Moving abroad is an adventure pregnant with promise and excitement. Unfortunately, this journey can come with some unexpected surprises along the way which can easily derail our happiness and peace of mind if we aren’t adequately prepared. Listed below are seven things no one told me about moving abroad, but secretly wished they would have mentioned before my friends and I disembarked overseas to study a semester in Europe (who could turn down Christmas in Paris?), stay a few extra months in Greece, and teach English abroad for a couple of years after college. While those moments were priceless, we could have saved ourselves a lot of stress and anxiety with adequate planning.
To help make your transition easier, learn from our mistakes and scroll through these 7 tips to help with your move abroad:
Start the paperwork now. Moving internationally can be complicated, especially when applying and paying for passports or travel visas. Don’t wait until the last minute. This will save your sanity and prevent any mistakes from interfering with your plans. It can take weeks to get the right forms to the correct offices for approval, filing, and forwarding to the next place.
It’s gonna take money- a whole lot of spending money. To quote one of our favorite Beatles, George Harrison, in the song I’ve Got My Mind Set On You, “It’s gonna take plenty of money to do it right child”. Many of us envision the expat lifestyle as cheap and affordable, however moving to a new country can be expensive. Figure out how much a visa will cost or if you need to pay for other legal clearances, factor in travel, shipping costs for furniture or vehicles, storage fees, return trips back home (yes, while it might not seem relevant there is always a possibility that you might actually get homesick or want to be home for the holidays at some point), new living arrangement expenses, travel insurance, and if you will need to pay taxes in two different countries. In addition, be able to cover upfront costs like down payments or deposits before leaving so you can still eat and live in relative comfort once you arrive. There will come a time when budget friendly beans and rice aren’t exactly exotic and you crave a more substantial culinary experience. Start planning today by saving money on your bills anyway you can, because all the penny pinching and budgeting will be worth the sacrifice once you get to open your front door to the world.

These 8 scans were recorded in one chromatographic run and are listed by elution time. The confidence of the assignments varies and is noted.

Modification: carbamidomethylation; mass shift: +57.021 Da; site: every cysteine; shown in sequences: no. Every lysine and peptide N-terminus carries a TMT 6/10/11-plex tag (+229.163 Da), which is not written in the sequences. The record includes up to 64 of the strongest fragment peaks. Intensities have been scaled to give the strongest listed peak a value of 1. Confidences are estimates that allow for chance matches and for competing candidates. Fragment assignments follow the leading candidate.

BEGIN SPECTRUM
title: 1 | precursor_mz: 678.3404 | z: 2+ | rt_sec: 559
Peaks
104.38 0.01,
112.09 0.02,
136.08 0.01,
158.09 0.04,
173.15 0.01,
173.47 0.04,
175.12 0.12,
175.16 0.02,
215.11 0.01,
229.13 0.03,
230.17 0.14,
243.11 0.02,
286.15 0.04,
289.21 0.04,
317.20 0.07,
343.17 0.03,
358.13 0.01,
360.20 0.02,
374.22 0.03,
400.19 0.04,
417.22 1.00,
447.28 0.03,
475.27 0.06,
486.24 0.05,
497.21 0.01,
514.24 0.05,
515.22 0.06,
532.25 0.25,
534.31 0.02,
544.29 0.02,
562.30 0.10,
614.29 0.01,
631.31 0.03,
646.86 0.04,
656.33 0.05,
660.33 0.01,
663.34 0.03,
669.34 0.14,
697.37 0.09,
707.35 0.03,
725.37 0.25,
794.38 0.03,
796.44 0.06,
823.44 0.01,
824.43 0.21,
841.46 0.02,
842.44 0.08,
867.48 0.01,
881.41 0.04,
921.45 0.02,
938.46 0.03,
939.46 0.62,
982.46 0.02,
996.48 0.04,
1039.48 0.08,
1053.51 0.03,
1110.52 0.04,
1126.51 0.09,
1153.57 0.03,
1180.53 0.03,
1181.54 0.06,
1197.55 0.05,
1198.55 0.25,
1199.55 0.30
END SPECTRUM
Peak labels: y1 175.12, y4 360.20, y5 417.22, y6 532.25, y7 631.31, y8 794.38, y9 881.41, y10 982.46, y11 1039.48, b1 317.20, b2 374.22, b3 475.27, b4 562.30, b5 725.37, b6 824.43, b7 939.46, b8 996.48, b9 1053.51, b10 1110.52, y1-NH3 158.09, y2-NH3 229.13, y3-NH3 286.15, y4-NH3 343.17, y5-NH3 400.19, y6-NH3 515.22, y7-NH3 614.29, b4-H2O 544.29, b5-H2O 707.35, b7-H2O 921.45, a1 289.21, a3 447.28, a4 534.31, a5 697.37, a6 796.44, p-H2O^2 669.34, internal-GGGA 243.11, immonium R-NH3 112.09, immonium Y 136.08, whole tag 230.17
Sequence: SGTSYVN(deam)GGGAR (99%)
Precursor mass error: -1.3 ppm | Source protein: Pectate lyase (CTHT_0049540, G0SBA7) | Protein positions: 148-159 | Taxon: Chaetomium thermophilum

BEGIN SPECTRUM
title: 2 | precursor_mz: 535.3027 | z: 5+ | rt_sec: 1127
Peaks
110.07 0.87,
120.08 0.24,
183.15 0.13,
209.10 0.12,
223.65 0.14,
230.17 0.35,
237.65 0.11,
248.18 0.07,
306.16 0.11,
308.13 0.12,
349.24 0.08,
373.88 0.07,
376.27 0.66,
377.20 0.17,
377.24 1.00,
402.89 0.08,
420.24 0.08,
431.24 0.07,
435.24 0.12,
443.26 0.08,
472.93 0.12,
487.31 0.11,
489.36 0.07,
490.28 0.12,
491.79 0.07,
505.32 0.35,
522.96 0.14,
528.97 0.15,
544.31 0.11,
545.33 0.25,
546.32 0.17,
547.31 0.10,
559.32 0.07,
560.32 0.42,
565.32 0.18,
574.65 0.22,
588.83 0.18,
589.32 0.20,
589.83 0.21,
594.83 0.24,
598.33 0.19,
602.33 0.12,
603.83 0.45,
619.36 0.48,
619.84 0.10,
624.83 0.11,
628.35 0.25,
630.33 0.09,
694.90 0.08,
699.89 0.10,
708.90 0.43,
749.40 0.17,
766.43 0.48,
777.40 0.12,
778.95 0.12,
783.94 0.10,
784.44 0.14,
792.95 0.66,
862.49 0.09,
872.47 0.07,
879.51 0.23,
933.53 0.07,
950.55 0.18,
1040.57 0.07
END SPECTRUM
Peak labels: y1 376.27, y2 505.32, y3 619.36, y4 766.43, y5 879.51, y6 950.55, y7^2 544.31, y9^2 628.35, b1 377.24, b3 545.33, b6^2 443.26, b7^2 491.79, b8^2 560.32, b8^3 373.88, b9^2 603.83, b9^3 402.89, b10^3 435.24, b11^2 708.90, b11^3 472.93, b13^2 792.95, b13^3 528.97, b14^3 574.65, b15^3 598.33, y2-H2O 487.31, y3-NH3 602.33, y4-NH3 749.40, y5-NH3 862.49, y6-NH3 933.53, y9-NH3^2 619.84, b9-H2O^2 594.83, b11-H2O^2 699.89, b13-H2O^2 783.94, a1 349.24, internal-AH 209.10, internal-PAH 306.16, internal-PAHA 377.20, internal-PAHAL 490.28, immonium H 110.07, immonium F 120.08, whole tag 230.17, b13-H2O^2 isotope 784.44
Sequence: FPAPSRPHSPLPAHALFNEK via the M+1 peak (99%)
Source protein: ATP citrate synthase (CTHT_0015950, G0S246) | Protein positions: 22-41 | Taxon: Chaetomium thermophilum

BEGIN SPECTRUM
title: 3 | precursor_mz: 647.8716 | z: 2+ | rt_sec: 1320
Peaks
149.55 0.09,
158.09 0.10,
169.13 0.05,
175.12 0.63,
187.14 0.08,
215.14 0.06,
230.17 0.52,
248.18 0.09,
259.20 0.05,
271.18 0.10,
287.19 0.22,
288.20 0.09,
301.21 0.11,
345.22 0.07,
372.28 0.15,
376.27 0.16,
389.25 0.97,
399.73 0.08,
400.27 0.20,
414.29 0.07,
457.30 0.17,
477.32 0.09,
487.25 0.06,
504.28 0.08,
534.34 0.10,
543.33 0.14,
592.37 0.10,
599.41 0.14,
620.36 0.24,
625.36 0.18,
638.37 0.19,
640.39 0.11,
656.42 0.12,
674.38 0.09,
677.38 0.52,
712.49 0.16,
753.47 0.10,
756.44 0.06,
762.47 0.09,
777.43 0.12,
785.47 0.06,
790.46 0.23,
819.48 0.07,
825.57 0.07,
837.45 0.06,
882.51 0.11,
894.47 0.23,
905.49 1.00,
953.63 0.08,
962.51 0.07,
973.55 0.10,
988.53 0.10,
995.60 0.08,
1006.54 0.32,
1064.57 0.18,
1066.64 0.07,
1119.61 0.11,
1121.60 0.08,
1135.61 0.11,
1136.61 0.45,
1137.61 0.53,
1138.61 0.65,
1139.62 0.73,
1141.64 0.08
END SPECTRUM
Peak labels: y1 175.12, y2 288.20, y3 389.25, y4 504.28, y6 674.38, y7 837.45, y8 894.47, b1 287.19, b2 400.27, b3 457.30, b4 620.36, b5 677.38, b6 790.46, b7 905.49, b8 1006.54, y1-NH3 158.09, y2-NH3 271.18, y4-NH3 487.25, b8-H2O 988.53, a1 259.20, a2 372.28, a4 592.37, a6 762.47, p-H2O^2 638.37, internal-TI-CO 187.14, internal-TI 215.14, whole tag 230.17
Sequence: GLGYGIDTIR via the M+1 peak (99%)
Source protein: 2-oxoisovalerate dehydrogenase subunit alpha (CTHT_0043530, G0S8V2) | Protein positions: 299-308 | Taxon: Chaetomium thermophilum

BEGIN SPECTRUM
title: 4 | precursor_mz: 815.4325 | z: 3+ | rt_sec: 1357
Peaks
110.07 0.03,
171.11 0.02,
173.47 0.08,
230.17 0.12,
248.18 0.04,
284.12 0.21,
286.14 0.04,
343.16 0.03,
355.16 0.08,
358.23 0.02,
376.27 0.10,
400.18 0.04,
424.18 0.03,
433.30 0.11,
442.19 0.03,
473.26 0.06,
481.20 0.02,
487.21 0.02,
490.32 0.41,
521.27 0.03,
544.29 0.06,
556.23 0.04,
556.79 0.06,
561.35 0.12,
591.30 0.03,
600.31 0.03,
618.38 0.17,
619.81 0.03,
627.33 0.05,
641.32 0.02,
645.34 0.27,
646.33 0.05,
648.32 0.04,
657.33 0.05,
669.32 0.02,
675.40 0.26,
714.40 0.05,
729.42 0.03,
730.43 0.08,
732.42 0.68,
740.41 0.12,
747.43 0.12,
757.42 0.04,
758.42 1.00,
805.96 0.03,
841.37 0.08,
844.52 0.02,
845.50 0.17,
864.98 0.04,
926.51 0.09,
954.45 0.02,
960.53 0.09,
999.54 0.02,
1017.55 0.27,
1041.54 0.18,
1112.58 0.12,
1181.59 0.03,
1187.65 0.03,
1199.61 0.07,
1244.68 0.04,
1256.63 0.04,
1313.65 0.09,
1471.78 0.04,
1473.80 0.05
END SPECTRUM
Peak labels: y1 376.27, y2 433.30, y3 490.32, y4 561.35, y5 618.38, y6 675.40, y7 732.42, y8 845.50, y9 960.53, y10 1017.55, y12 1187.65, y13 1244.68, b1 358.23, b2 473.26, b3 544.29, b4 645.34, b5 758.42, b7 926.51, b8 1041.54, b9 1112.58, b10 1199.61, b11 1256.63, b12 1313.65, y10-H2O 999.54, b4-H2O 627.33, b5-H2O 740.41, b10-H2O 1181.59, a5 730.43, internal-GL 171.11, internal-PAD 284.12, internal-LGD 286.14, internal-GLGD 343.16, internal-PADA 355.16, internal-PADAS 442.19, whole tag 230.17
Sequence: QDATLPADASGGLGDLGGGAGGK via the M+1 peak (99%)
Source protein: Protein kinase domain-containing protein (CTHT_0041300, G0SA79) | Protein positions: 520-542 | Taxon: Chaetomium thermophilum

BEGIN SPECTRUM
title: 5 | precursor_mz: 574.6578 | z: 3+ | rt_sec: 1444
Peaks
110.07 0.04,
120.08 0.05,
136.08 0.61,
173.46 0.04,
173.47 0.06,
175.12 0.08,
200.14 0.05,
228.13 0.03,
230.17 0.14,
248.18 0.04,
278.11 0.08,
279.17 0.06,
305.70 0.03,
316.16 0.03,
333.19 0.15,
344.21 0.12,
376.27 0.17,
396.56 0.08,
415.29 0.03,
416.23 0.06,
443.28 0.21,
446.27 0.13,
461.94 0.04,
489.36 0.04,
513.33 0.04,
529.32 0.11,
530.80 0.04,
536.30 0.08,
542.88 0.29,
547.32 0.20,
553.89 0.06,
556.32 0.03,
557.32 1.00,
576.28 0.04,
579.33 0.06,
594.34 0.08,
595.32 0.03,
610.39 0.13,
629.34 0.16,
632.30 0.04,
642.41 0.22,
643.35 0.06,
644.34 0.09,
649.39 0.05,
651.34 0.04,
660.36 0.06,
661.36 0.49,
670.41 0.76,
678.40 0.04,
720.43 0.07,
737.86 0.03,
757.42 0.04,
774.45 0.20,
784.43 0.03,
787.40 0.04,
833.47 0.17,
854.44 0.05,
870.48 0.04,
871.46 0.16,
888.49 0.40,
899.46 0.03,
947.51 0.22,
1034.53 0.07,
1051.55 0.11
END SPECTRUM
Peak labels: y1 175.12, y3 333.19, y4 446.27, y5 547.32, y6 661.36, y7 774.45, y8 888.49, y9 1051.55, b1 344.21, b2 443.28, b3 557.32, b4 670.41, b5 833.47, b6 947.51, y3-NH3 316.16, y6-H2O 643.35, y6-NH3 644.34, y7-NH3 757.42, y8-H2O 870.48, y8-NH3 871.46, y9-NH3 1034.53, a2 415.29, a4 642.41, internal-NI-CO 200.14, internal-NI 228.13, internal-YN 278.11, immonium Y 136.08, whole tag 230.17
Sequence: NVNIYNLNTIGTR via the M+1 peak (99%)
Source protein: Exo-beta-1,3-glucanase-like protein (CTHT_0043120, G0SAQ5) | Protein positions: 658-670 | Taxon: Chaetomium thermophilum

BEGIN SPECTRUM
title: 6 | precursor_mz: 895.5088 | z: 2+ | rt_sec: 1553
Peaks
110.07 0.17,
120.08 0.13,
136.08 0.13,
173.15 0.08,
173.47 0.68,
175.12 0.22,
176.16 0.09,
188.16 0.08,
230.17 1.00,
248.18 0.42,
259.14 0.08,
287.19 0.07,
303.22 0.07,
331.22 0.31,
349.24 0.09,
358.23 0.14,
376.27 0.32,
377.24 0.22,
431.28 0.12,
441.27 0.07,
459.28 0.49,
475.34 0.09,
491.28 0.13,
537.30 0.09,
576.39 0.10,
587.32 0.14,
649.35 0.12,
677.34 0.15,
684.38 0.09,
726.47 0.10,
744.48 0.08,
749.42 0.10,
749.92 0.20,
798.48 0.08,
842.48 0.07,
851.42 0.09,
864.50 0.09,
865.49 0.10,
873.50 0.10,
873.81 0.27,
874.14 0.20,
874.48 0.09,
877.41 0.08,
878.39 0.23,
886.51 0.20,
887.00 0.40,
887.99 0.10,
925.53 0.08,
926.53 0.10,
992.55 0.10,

Get your finances organized. In addition to unexpected expenses, moving abroad can wreak havoc with our debit cards, bank accounts, and credit cards. Today, a majority of our finances happen instantly, so it is important we are able to access our money from our new homes as soon as possible. Also, many institutions charge additional fees if cards are used internationally. Avoid any surprises by talking to your bank and credit card companies to find the steps you need to take BEFORE moving. Take it from me, you don’t want to have your accounts frozen due to suspicious activity in a foreign country and then have to wait weeks for a new card to be issued and mailed to your new residence. For me, my bank stopped my card after a $14 debit from the UK. Suddenly, paying for a meal or renting a car becomes a little more difficult.